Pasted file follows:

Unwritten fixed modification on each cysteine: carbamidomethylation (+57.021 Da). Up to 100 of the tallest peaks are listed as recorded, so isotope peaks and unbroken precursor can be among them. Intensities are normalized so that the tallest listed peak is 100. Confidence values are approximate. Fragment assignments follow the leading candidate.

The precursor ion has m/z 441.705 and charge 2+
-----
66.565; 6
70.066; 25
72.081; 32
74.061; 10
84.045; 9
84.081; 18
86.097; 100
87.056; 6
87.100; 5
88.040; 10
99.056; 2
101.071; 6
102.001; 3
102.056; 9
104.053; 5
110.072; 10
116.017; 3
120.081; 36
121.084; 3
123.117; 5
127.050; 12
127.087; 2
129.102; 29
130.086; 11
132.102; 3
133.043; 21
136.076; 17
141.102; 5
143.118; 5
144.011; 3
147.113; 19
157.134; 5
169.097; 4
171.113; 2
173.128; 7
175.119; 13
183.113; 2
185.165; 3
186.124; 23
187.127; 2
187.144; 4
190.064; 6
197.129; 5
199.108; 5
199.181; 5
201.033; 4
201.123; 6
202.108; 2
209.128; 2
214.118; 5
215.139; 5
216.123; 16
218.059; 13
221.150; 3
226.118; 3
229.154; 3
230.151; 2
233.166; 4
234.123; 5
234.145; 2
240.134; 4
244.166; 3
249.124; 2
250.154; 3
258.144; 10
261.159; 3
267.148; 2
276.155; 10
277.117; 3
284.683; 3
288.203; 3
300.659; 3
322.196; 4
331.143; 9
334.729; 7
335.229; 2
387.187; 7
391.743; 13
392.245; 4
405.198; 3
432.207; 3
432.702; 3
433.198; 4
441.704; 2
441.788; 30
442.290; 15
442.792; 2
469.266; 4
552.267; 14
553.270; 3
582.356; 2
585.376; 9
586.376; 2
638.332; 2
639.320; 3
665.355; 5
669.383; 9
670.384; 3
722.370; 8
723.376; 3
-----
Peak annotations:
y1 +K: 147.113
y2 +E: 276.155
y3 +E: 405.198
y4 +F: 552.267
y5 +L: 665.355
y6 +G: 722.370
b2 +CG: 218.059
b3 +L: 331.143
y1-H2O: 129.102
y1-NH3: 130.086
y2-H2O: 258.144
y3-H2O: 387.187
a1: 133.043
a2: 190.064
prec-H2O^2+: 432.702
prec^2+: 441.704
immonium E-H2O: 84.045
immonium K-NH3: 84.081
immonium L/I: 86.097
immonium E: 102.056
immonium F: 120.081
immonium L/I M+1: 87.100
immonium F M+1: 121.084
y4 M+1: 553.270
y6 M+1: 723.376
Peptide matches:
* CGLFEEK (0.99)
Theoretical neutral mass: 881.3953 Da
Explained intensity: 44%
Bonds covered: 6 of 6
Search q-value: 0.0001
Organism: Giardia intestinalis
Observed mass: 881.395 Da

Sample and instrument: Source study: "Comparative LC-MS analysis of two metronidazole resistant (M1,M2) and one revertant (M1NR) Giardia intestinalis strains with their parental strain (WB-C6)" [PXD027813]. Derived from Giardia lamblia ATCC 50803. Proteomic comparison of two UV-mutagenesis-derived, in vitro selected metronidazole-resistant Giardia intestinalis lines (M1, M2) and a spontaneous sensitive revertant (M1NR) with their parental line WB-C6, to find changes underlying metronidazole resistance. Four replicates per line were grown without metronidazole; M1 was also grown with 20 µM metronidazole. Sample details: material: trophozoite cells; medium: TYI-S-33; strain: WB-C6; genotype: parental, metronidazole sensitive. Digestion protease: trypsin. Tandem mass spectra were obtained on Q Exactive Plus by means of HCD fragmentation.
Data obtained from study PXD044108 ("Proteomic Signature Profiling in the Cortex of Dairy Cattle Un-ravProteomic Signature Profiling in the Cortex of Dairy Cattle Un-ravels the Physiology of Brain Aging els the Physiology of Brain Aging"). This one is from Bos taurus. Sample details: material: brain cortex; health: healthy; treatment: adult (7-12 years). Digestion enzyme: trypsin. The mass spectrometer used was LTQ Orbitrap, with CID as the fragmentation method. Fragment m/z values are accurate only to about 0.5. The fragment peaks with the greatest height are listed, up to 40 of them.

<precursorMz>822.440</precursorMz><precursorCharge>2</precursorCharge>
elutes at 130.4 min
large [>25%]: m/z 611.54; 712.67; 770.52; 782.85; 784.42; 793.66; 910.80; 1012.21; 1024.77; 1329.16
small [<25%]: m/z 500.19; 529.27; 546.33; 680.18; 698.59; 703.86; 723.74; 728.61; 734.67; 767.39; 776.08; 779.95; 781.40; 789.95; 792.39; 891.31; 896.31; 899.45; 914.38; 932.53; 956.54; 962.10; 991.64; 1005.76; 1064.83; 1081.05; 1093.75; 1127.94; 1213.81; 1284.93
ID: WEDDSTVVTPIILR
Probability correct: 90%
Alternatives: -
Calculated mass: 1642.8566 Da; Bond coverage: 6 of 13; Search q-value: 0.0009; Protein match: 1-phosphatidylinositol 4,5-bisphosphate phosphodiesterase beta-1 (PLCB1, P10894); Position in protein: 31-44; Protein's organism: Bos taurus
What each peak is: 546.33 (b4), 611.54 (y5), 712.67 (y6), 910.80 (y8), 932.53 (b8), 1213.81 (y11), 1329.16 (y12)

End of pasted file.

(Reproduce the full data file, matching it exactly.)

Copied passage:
Unwritten fixed modification on each cysteine: carbamidomethylation (+57.021 Da). Up to 100 of the tallest peaks are listed as recorded, so isotope peaks and unbroken precursor can be among them. Intensities are normalized so that the tallest listed peak is 100. Confidence values are approximate. Fragment assignments follow the leading candidate.

The precursor ion has m/z 441.705 and charge 2+
-----
66.565; 6
70.066; 25
72.081; 32
74.061; 10
84.045; 9
84.081; 18
86.097; 100
87.056; 6
87.100; 5
88.040; 10
99.056; 2
101.071; 6
102.001; 3
102.056; 9
104.053; 5
110.072; 10
116.017; 3
120.081; 36
121.084; 3
123.117; 5
127.050; 12
127.087; 2
129.102; 29
130.086; 11
132.102; 3
133.043; 21
136.076; 17
141.102; 5
143.118; 5
144.011; 3
147.113; 19
157.134; 5
169.097; 4
171.113; 2
173.128; 7
175.119; 13
183.113; 2
185.165; 3
186.124; 23
187.127; 2
187.144; 4
190.064; 6
197.129; 5
199.108; 5
199.181; 5
201.033; 4
201.123; 6
202.108; 2
209.128; 2
214.118; 5
215.139; 5
216.123; 16
218.059; 13
221.150; 3
226.118; 3
229.154; 3
230.151; 2
233.166; 4
234.123; 5
234.145; 2
240.134; 4
244.166; 3
249.124; 2
250.154; 3
258.144; 10
261.159; 3
267.148; 2
276.155; 10
277.117; 3
284.683; 3
288.203; 3
300.659; 3
322.196; 4
331.143; 9
334.729; 7
335.229; 2
387.187; 7
391.743; 13
392.245; 4
405.198; 3
432.207; 3
432.702; 3
433.198; 4
441.704; 2
441.788; 30
442.290; 15
442.792; 2
469.266; 4
552.267; 14
553.270; 3
582.356; 2
585.376; 9
586.376; 2
638.332; 2
639.320; 3
665.355; 5
669.383; 9
670.384; 3
722.370; 8
723.376; 3
-----
Peak annotations:
y1 +K: 147.113
y2 +E: 276.155
y3 +E: 405.198
y4 +F: 552.267
y5 +L: 665.355
y6 +G: 722.370
b2 +CG: 218.059
b3 +L: 331.143
y1-H2O: 129.102
y1-NH3: 130.086
y2-H2O: 258.144
y3-H2O: 387.187
a1: 133.043
a2: 190.064
prec-H2O^2+: 432.702
prec^2+: 441.704
immonium E-H2O: 84.045
immonium K-NH3: 84.081
immonium L/I: 86.097
immonium E: 102.056
immonium F: 120.081
immonium L/I M+1: 87.100
immonium F M+1: 121.084
y4 M+1: 553.270
y6 M+1: 723.376
Peptide matches:
* CGLFEEK (0.99)
Theoretical neutral mass: 881.3953 Da
Explained intensity: 44%
Bonds covered: 6 of 6
Search q-value: 0.0001
Organism: Giardia intestinalis
Observed mass: 881.395 Da

Sample and instrument: Source study: "Comparative LC-MS analysis of two metronidazole resistant (M1,M2) and one revertant (M1NR) Giardia intestinalis strains with their parental strain (WB-C6)" [PXD027813]. Derived from Giardia lamblia ATCC 50803. Proteomic comparison of two UV-mutagenesis-derived, in vitro selected metronidazole-resistant Giardia intestinalis lines (M1, M2) and a spontaneous sensitive revertant (M1NR) with their parental line WB-C6, to find changes underlying metronidazole resistance. Four replicates per line were grown without metronidazole; M1 was also grown with 20 µM metronidazole. Sample details: material: trophozoite cells; medium: TYI-S-33; strain: WB-C6; genotype: parental, metronidazole sensitive. Digestion protease: trypsin. Tandem mass spectra were obtained on Q Exactive Plus by means of HCD fragmentation.
Data obtained from study PXD044108 ("Proteomic Signature Profiling in the Cortex of Dairy Cattle Un-ravProteomic Signature Profiling in the Cortex of Dairy Cattle Un-ravels the Physiology of Brain Aging els the Physiology of Brain Aging"). This one is from Bos taurus. Sample details: material: brain cortex; health: healthy; treatment: adult (7-12 years). Digestion enzyme: trypsin. The mass spectrometer used was LTQ Orbitrap, with CID as the fragmentation method. Fragment m/z values are accurate only to about 0.5. The fragment peaks with the greatest height are listed, up to 40 of them.

<precursorMz>822.440</precursorMz><precursorCharge>2</precursorCharge>
elutes at 130.4 min
large [>25%]: m/z 611.54; 712.67; 770.52; 782.85; 784.42; 793.66; 910.80; 1012.21; 1024.77; 1329.16
small [<25%]: m/z 500.19; 529.27; 546.33; 680.18; 698.59; 703.86; 723.74; 728.61; 734.67; 767.39; 776.08; 779.95; 781.40; 789.95; 792.39; 891.31; 896.31; 899.45; 914.38; 932.53; 956.54; 962.10; 991.64; 1005.76; 1064.83; 1081.05; 1093.75; 1127.94; 1213.81; 1284.93
ID: WEDDSTVVTPIILR
Probability correct: 90%
Alternatives: -
Calculated mass: 1642.8566 Da; Bond coverage: 6 of 13; Search q-value: 0.0009; Protein match: 1-phosphatidylinositol 4,5-bisphosphate phosphodiesterase beta-1 (PLCB1, P10894); Position in protein: 31-44; Protein's organism: Bos taurus
What each peak is: 546.33 (b4), 611.54 (y5), 712.67 (y6), 910.80 (y8), 932.53 (b8), 1213.81 (y11), 1329.16 (y12)